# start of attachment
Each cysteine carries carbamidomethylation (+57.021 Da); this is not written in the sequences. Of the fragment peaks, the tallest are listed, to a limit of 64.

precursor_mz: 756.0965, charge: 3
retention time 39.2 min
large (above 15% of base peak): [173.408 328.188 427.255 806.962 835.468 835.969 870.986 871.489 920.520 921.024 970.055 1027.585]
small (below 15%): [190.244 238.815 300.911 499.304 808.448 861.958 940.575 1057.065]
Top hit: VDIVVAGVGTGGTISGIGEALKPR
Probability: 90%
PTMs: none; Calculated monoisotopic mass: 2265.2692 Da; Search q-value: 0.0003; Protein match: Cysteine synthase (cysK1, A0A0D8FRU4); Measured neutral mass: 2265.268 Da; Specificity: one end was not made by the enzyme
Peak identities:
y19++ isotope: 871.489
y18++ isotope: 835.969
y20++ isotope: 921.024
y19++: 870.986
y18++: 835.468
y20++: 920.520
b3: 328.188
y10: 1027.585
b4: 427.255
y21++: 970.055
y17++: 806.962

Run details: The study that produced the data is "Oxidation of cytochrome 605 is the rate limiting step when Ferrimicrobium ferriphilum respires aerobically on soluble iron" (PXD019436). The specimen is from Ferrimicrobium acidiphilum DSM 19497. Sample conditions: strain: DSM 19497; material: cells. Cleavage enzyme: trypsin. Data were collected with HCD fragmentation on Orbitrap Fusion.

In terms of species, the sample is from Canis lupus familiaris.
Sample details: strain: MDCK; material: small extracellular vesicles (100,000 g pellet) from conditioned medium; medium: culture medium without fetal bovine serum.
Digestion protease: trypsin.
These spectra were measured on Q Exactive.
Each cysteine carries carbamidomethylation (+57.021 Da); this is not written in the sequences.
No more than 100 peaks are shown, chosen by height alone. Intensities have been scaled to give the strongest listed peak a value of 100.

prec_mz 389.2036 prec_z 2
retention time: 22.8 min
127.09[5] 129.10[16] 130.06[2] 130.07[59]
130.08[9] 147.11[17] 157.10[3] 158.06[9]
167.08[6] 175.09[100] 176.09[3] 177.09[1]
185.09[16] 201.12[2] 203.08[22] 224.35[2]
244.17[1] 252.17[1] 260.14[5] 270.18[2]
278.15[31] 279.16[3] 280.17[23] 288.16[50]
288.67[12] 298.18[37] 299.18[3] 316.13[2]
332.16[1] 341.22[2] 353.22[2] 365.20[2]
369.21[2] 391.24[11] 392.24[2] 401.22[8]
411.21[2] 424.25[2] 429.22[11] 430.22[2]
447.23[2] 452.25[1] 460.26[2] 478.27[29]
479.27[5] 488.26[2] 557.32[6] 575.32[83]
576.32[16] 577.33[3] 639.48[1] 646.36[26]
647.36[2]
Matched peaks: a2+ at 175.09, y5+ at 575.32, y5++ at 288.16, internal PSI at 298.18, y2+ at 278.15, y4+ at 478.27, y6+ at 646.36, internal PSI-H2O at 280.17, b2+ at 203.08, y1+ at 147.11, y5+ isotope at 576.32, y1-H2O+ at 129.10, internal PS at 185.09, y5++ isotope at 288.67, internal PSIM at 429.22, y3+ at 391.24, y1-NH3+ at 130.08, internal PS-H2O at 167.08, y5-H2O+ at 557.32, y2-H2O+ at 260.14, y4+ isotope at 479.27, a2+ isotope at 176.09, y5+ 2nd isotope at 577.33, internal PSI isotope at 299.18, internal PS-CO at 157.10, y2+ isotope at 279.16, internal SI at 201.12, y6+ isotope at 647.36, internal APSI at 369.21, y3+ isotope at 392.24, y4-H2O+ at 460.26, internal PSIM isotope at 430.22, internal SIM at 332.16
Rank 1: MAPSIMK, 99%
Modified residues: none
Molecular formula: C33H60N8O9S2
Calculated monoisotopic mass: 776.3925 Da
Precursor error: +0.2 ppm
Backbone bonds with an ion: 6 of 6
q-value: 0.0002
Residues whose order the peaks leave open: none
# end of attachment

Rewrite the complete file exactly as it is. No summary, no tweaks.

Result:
Each cysteine carries carbamidomethylation (+57.021 Da); this is not written in the sequences. Of the fragment peaks, the tallest are listed, to a limit of 64.

precursor_mz: 756.0965, charge: 3
retention time 39.2 min
large (above 15% of base peak): [173.408 328.188 427.255 806.962 835.468 835.969 870.986 871.489 920.520 921.024 970.055 1027.585]
small (below 15%): [190.244 238.815 300.911 499.304 808.448 861.958 940.575 1057.065]
Top hit: VDIVVAGVGTGGTISGIGEALKPR
Probability: 90%
PTMs: none; Calculated monoisotopic mass: 2265.2692 Da; Search q-value: 0.0003; Protein match: Cysteine synthase (cysK1, A0A0D8FRU4); Measured neutral mass: 2265.268 Da; Specificity: one end was not made by the enzyme
Peak identities:
y19++ isotope: 871.489
y18++ isotope: 835.969
y20++ isotope: 921.024
y19++: 870.986
y18++: 835.468
y20++: 920.520
b3: 328.188
y10: 1027.585
b4: 427.255
y21++: 970.055
y17++: 806.962

Run details: The study that produced the data is "Oxidation of cytochrome 605 is the rate limiting step when Ferrimicrobium ferriphilum respires aerobically on soluble iron" (PXD019436). The specimen is from Ferrimicrobium acidiphilum DSM 19497. Sample conditions: strain: DSM 19497; material: cells. Cleavage enzyme: trypsin. Data were collected with HCD fragmentation on Orbitrap Fusion.

In terms of species, the sample is from Canis lupus familiaris.
Sample details: strain: MDCK; material: small extracellular vesicles (100,000 g pellet) from conditioned medium; medium: culture medium without fetal bovine serum.
Digestion protease: trypsin.
These spectra were measured on Q Exactive.
Each cysteine carries carbamidomethylation (+57.021 Da); this is not written in the sequences.
No more than 100 peaks are shown, chosen by height alone. Intensities have been scaled to give the strongest listed peak a value of 100.

prec_mz 389.2036 prec_z 2
retention time: 22.8 min
127.09[5] 129.10[16] 130.06[2] 130.07[59]
130.08[9] 147.11[17] 157.10[3] 158.06[9]
167.08[6] 175.09[100] 176.09[3] 177.09[1]
185.09[16] 201.12[2] 203.08[22] 224.35[2]
244.17[1] 252.17[1] 260.14[5] 270.18[2]
278.15[31] 279.16[3] 280.17[23] 288.16[50]
288.67[12] 298.18[37] 299.18[3] 316.13[2]
332.16[1] 341.22[2] 353.22[2] 365.20[2]
369.21[2] 391.24[11] 392.24[2] 401.22[8]
411.21[2] 424.25[2] 429.22[11] 430.22[2]
447.23[2] 452.25[1] 460.26[2] 478.27[29]
479.27[5] 488.26[2] 557.32[6] 575.32[83]
576.32[16] 577.33[3] 639.48[1] 646.36[26]
647.36[2]
Matched peaks: a2+ at 175.09, y5+ at 575.32, y5++ at 288.16, internal PSI at 298.18, y2+ at 278.15, y4+ at 478.27, y6+ at 646.36, internal PSI-H2O at 280.17, b2+ at 203.08, y1+ at 147.11, y5+ isotope at 576.32, y1-H2O+ at 129.10, internal PS at 185.09, y5++ isotope at 288.67, internal PSIM at 429.22, y3+ at 391.24, y1-NH3+ at 130.08, internal PS-H2O at 167.08, y5-H2O+ at 557.32, y2-H2O+ at 260.14, y4+ isotope at 479.27, a2+ isotope at 176.09, y5+ 2nd isotope at 577.33, internal PSI isotope at 299.18, internal PS-CO at 157.10, y2+ isotope at 279.16, internal SI at 201.12, y6+ isotope at 647.36, internal APSI at 369.21, y3+ isotope at 392.24, y4-H2O+ at 460.26, internal PSIM isotope at 430.22, internal SIM at 332.16
Rank 1: MAPSIMK, 99%
Modified residues: none
Molecular formula: C33H60N8O9S2
Calculated monoisotopic mass: 776.3925 Da
Precursor error: +0.2 ppm
Backbone bonds with an ion: 6 of 6
q-value: 0.0002
Residues whose order the peaks leave open: none